If you look at the market, the people that are running our economy don't know what they're doing. It's obvious. They let one company die, like Lehman Brothers. And they let another survive, like AIG. What is the logic behind it? There is none. There's no logic. And it's naked to all of us. And so, why not embrace the fact that this stuff that's failed. And let's start with a new rationale, a new kind of citizenship that's more global.

LINDA CHAVEZ: Well, I do think part of the problem is, you know, you kept hearing during the AIG issue that it was too big to fail. Well, you know, while I am generally not against regulation, I do think that, you know, our anti-trust laws have been part of the success of capitalism. You don't want to have too much concentration. One of the things I worry about when I look at the financial sector now is that we're having more and more concentration. These banks are going to be too big to fail.

BILL MOYERS: Two big banks, two big auto…

LINDA CHAVEZ: Right.

BILL MOYERS: Maybe one auto company, right?

LINDA CHAVEZ: Right.

BILL MOYERS: But speaking of irrationality, how do you think race is playing out in this campaign? You wrote a column a couple of weeks ago in which you said that Obama has tried to have it both ways on the race issue, and that race has actually been more of a plus factor for him than a negative one.

LINDA CHAVEZ: I think it is a plus factor for, I think there are a whole lot of Americans, myself included, by the way, apart from my political differences with him, that would love to see a black president. I think it will, you know, I think help move us away from the stain of slavery and the stain of Jim Crow. I think many Americans really want to get to that point. And so, I think that it isn't just that he's getting over 95, 96, 97 percent of blacks supporting him. I think there is a large segment of white America who also finds it very appealing that a black man is running, and that he has a good chance of becoming president.

ROBERTO LOVATO: I think that race is, we're going through a structural adjustment of our economy, but we're also going through a structural adjustment of our ideas about race. We're not in a post-racial society by any means. I think the idea of a post-racial society is dangerous. I think we're in flux, like a chrysalis, in the sense that the black-white paradigm, the black-white dichotomy that defined freedom, that defined democracy in the United States, is over. Clearly, I think Latinos, 45 million of us, are the embodiment of that, if you will. And I think whites in some parts of the United States, especially in the southwest, are having to adjust to the fact that they're minorities.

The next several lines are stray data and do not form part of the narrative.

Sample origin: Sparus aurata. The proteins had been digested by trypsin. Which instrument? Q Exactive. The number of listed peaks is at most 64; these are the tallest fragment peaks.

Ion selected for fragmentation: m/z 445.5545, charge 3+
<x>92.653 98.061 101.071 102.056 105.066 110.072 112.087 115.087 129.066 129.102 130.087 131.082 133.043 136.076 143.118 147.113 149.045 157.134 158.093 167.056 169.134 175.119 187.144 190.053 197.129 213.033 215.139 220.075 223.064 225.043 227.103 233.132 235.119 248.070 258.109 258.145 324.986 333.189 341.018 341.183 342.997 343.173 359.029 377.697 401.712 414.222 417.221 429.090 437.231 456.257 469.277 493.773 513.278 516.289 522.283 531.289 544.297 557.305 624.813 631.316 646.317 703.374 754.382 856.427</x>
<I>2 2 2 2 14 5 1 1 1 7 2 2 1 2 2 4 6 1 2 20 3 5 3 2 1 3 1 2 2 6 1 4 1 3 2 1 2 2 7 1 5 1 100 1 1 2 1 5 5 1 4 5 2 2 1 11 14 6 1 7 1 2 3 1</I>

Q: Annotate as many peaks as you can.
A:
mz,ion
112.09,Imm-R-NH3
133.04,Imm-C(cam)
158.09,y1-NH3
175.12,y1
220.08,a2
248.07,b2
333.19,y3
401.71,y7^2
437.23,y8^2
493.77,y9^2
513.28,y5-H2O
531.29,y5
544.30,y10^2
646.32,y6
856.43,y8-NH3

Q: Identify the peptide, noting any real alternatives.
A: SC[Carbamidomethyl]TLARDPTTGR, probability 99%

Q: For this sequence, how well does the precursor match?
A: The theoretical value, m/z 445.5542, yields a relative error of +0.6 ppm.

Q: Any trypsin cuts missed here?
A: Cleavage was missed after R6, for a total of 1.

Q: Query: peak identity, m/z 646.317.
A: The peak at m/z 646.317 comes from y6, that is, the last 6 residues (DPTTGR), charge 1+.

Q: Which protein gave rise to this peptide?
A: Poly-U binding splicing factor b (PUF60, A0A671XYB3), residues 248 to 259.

LINDA CHAVEZ: I disagree with you, Roberto, on what's happened in terms of race. I do think we are in a post-racial era. I think that Barack Obama, who is a biracial man, is more indicative of the future. One of the things about Hispanics is we come in all shades and varieties and colors and races. And in fact, the intermarriage rate is so high, both among Hispanics and non-Hispanic whites, and among Asians and non-Hispanic whites. And so, you've got a kind of truly melting, I mean, I look at my family. I've got everything from, you know, a little redheaded, green eyed grandson, to some very traditionally looking Latino grandchildren. I mean, this is the way America's going. We are intermarrying, working together, living together. And I think that is our future. And I see that as positive.

ROBERTO LOVATO: I look to a positive future, and I have a mixed family, as well. But, and I look at the marriage rates. But I also have to look at imprisonment rates in the United States, something Barack Obama will not talk about. In black America, in Latino America, and in poor white America, there are increasing levels of imprisonment. We're the greatest prison nation on earth now. This happened from the late '70s to the present.

And so, when we talk about a post-racial society, I'll believe it when we have very, a lot fewer people in prison, when the definition of poverty does not have a racial component that's anchoring it.

BILL MOYERS: I was taken with what you said about the great complexity of the Hispanic population of this country. But if you can generalize, what's at stake in this election for what is now called America's majority minority? What's at stake for Hispanics?

LINDA CHAVEZ: Well, I think there are a lot of things at stake. I think immigration is one of the issues, although I think that Roberto and I would agree that there isn't a huge difference between the McCain and Obama's support. I think the economy is far more important. And yes, you're absolutely right, that most Hispanics are registered Democrats and will vote for the Democratic nominee.

But in fact, there is a very patriotic, pro-national defense, conservative on social values segment within the Hispanic community that I think does find voice in the Republican Party. I think that the Republicans have really done themselves great damage by alienating the Hispanic vote. Without that vote, they will not be a majority party in the future.

ROBERTO LOVATO: The Latino party for the GOP is over for perhaps a decade or more. And I think, going back to your question about what's at stake for Latinos, I think you're going to see Latinos increasingly rise up to the call of history in the United States. Latinos will have a fundamental and definitive role in shaping what becomes the United States. And I think we're going to give birth to a more global citizenship.

BILL MOYERS: Linda Chavez and Roberto Lovato, thank you for joining me on the Journal. And we'll see what happens two weeks from now.

ROBERTO LOVATO: Thank you.

LINDA CHAVEZ: Thank you.